People in India searching for domestic violence-related keywords on Twitter will now be directed to relevant information from the Ministry of Women and Child Development and National Commission for Women. Twitter has partnered with both MWCD and NCW to expand its effort towards women. The search prompt will be available on Android, iOS and on mobile.twitter.com as well. It will be available in English and Hindi to start with. The move aims to help tackle the rise in domestic violence cases during social distancing times in the country.
The platform’s #ThereIsHelp hashtag also aids mental health issues, suicide prevention, child sexual exploitation, vaccination and COVID-19.
Some of the search keywords in English include #crimeagainstwomen, #domesticviolence, #dowry, #dowrydeath, #genderviolence, #genderbasedviolence, #lockdownviolence, #maritalrape, #POSH, and so on. Hindi keywords include #ghareluhinsa, #dahejhatya, #mahilaatyachaar among others.
The prompt was created in collaboration with UN Women Asia Pacific. It is an expansion of Twitter’s #ThereIsHelp prompt, which was launched for the public to find credible information on critical issues. The platform’s #ThereIsHelp hashtag also aids mental health issues, suicide prevention, child sexual exploitation, vaccination and COVID-19.
What prompted it?
The COVID-19 lockdown has resulted in a steep rise in cases of domestic violence not just in India, but all around the world. According to a recent report by UN Women, 243 million women and girls aged 15-49 globally have been subjected to sexual and/or physical violence perpetrated by an intimate partner in the past 12 months. In India, the National Commission for Women is the body that receives complaints of domestic violence from across the country. During the country-wide coronavirus lockdown period, NCW saw a staggering 257 cases of crime against women for a duration of 10 days (23 March to 1 April) of lockdown were recorded as compared to 116 cases that were recorded for a duration of seven normal days (2 March to 8 March).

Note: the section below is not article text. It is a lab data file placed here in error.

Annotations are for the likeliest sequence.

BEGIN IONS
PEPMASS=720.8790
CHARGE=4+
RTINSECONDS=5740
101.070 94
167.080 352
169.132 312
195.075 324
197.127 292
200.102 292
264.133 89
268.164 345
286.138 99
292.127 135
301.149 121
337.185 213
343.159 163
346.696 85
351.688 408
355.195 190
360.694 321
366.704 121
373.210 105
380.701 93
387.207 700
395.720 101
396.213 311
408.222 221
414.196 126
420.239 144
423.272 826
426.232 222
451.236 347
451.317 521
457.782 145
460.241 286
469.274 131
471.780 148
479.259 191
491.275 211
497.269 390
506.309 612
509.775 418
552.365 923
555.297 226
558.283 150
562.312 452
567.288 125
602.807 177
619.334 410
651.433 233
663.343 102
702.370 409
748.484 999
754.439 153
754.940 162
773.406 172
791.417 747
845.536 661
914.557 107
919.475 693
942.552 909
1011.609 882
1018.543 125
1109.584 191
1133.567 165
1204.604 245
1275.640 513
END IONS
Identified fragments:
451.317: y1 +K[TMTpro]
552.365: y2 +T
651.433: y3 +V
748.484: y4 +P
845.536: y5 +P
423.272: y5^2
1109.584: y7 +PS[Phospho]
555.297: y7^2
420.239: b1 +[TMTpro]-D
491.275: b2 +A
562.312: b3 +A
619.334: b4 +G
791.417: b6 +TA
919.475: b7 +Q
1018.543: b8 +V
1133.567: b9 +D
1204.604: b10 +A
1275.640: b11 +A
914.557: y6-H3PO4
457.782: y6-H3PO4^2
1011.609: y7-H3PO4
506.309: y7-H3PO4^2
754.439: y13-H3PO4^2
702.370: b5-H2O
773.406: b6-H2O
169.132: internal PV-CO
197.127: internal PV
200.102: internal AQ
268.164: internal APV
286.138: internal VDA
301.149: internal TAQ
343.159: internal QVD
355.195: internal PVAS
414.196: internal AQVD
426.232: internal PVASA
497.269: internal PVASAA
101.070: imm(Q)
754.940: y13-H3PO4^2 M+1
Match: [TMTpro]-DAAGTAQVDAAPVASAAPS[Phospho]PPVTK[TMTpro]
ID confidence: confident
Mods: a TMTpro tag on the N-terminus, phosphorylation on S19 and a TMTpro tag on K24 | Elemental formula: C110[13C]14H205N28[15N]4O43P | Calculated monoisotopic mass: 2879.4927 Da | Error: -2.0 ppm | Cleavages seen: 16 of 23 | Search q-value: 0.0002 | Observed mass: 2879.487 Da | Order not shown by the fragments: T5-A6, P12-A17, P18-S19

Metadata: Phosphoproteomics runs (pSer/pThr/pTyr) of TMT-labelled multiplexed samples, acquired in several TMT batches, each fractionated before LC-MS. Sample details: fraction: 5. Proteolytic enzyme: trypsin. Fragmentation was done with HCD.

Rekha Sharma, chairperson, NCW said, “While the COVID-19 pandemic and subsequent lockdown have impacted everyone, there have been adverse effects on women and girls who may be victims of intimate partner violence. With social distancing norms in place, several women are unable to contact their regular support systems. This initiative by Twitter will provide big support to the survivors. They’d otherwise be easily isolated without access to relevant information and help.”
As per Mahima Kaul, director, public policy, India and South Asia, Twitter, “collaboration with the public, government and NGOs is key to combating the complex issue of domestic violence.”
Technology and Prevention of Domestic Violence
This pioneer move of a search prompt can lead individuals in a right and safe direction. It can help to narrow the gap between survivors and their access to information that enables them to seek help. This can hopefully, in the long run, also impact how individuals and society address issues of intimate partner violence.
Recently a domestic abuse hand signal has also come to light, which women are using across Canada to alert their friends on video calls about the domestic abuse that they are facing. The signal involves holding your hand up to the camera with your thumb tucked into your palm, and then folding your fingers down and trapping your thumb in your fingers. Read more about it here.
However, for a country like India, where a large number of women facing domestic violence may not have access to smartphones, let alone social media, tracking down cases of domestic abuse gets trickier. How does help reach the alarmingly high number of women who do not have access to social media platforms? Even for women with access to social media, isn’t continuous connectivity an issue in our country?
There is a need for more inclusive solutions that are effective and can also be availed by women with little to no access to digital mediums.
Image Credit: VK Singh and Company
Dyuti Gupta is an intern with SheThePeople.TV. The views expressed are the author’s own.